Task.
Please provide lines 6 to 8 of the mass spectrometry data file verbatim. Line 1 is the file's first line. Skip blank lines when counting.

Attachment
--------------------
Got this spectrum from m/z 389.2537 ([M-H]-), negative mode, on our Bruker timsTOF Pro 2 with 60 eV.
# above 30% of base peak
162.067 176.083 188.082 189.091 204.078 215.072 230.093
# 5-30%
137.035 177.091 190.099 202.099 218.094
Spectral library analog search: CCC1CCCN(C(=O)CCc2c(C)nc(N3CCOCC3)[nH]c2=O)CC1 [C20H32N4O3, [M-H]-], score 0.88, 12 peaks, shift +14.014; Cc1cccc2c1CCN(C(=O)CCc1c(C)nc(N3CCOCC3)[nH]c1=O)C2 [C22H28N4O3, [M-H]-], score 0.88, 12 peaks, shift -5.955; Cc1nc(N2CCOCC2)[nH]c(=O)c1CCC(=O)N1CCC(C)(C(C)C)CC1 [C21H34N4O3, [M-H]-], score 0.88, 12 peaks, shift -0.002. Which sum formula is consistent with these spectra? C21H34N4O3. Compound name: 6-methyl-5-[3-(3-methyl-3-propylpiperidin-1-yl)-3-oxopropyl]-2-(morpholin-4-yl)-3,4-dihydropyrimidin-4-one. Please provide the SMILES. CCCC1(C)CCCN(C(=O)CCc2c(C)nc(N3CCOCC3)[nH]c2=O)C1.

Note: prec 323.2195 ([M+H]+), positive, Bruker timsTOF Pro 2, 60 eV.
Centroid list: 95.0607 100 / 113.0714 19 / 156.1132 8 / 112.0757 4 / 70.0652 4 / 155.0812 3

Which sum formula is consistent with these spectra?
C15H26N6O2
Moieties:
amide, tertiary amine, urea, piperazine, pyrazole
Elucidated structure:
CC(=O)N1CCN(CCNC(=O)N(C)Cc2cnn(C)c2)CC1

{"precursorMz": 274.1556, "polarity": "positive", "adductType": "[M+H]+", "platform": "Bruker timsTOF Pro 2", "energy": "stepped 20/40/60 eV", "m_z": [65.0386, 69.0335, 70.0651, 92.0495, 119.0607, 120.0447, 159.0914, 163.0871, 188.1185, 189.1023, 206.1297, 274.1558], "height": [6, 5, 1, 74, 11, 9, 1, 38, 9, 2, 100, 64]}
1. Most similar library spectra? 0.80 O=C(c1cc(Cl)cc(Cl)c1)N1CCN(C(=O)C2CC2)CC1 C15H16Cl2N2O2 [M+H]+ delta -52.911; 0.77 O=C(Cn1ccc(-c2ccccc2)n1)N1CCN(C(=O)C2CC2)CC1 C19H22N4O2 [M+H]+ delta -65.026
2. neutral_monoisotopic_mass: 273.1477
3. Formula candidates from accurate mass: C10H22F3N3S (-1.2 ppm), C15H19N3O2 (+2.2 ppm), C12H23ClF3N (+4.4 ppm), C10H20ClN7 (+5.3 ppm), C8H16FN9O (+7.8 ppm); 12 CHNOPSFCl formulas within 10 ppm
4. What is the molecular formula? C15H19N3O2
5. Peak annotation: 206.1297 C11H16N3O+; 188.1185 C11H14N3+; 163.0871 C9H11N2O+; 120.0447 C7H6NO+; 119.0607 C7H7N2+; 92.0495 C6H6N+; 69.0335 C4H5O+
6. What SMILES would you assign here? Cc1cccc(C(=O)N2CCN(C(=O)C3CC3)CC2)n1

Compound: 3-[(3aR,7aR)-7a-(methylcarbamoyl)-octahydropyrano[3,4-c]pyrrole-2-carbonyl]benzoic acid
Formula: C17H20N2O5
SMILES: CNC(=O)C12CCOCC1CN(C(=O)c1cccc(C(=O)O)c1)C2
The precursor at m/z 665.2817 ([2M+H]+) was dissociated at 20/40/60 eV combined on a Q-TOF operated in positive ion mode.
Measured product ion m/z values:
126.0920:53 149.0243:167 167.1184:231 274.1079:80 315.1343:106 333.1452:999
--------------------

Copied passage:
Spectral library analog search: CCC1CCCN(C(=O)CCc2c(C)nc(N3CCOCC3)[nH]c2=O)CC1 [C20H32N4O3, [M-H]-], score 0.88, 12 peaks, shift +14.014; Cc1cccc2c1CCN(C(=O)CCc1c(C)nc(N3CCOCC3)[nH]c1=O)C2 [C22H28N4O3, [M-H]-], score 0.88, 12 peaks, shift -5.955; Cc1nc(N2CCOCC2)[nH]c(=O)c1CCC(=O)N1CCC(C)(C(C)C)CC1 [C21H34N4O3, [M-H]-], score 0.88, 12 peaks, shift -0.002. Which sum formula is consistent with these spectra? C21H34N4O3. Compound name: 6-methyl-5-[3-(3-methyl-3-propylpiperidin-1-yl)-3-oxopropyl]-2-(morpholin-4-yl)-3,4-dihydropyrimidin-4-one. Please provide the SMILES. CCCC1(C)CCCN(C(=O)CCc2c(C)nc(N3CCOCC3)[nH]c2=O)C1.

Note: prec 323.2195 ([M+H]+), positive, Bruker timsTOF Pro 2, 60 eV.
Centroid list: 95.0607 100 / 113.0714 19 / 156.1132 8 / 112.0757 4 / 70.0652 4 / 155.0812 3